People Who Encourage You to be Persistent Are Wrong
You want to know what qualities are required for success? You might even spend a lot of time reading motivational books and articles in search for the illusive secret of what’s required for real success.
When we read about the tools required to achieve success, very often we are told that if we really want to be successful, we must have persistence. As a matter of fact, during our last Think and Grow Rich Journey we read the chapter (chapter 9) on persistence for 14 days in a row to really drive the concept of persistence in each of us. If you’d like to be in the next Think and Grow Rich Journey, click here to get on the waiting list.
Persistence is the quality of not giving up when we encounter challenges. Of holding on to our dream as my friend Paul Martinelli says to “hold our image.” Carrying on and refusing to be discouraged no matter what the odds, no matter what happens learning all the way and adjusting but never quitting.
And when you read the life stories of very successful people, they will often tell you about all the hardships they encountered along the way. They will tell you about the discouragement they occasionally felt when they encountered failure, and about all the people who laughed at them along the way.
And then they will often tell you that the reason they are successful today is because they were persistent. They persevered in chasing their dream, no matter what happened.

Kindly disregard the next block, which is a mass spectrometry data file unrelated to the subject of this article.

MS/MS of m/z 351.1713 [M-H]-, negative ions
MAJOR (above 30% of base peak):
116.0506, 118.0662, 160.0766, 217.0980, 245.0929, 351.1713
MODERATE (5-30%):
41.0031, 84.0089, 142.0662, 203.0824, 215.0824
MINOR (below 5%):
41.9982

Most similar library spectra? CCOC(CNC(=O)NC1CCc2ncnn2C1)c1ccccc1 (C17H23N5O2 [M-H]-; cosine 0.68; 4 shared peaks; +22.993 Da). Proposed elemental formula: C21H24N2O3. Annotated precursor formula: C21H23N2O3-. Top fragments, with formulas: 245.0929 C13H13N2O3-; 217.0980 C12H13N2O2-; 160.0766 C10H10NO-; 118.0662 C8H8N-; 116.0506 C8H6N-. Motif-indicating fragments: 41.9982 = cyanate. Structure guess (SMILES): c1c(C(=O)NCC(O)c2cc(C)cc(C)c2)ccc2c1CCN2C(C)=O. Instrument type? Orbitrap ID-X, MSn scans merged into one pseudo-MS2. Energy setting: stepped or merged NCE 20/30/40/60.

So if you have been facing a bit of discouragement while you pursue your dream, reading these success gurus can give you the boost you need to keep on doing what you’ve been doing. After all, persistence is the key to success.
Almost everyone says so.
And all those people who encourage you to be persistent are wrong!
Persistence can lead to certain failure if you do not apply persistence in the right way.
Let me explain with this story what these people are leaving out when they tell you to be persistent.
For several years there had been a middle-aged blonde woman pacing back and forth on the sidewalk in front of a big building in the heart of the city. She always carries a large sign protesting something. She smiles and waves at all the cars that pass.
None of the passers by are sure exactly what her sign says because the words don’t really make any sense. There seems to be something about an injustice that happened to her when her husband’s pension was divided up during their divorce. And there are a few comments about a government conspiracy to cover up the injustice that was done to her. Perhaps what she’s trying to accomplish with her protest is an attempt to get her divorce decision changed.
Every day, no matter what the weather, this woman comes out to walk back and forth for a couple of hours in front of this large building in the heart of the city and wave at all the people. Ironically her smile never fails.
After the first couple of hours of protesting are up, she goes to another place downtown. She spends another two hours walking back and forth, smiling and waving, in front of a different building a few blocks away.
She has been doing this every day for at least, at least seventeen (17) years.
This lady is most certainly persistent.
All that persistence and dedication for so many years does not seem to be having any effect, but she does not seem to notice.
If seventeen years of her walking back and forth carrying this sign hasn’t had any effect, I don’t think that one more day of walking with this sign is going to change the outcome of her divorce. But she is persistent in continuing her protest.
Probably every big city has a few people like this woman, people you can see standing on the sidewalk. People who spends years holding some sign that doesn’t make sense.
These people can teach us all about the real value of perseverance and persistence.
These people are certainly very persistent, but usually they are not successful.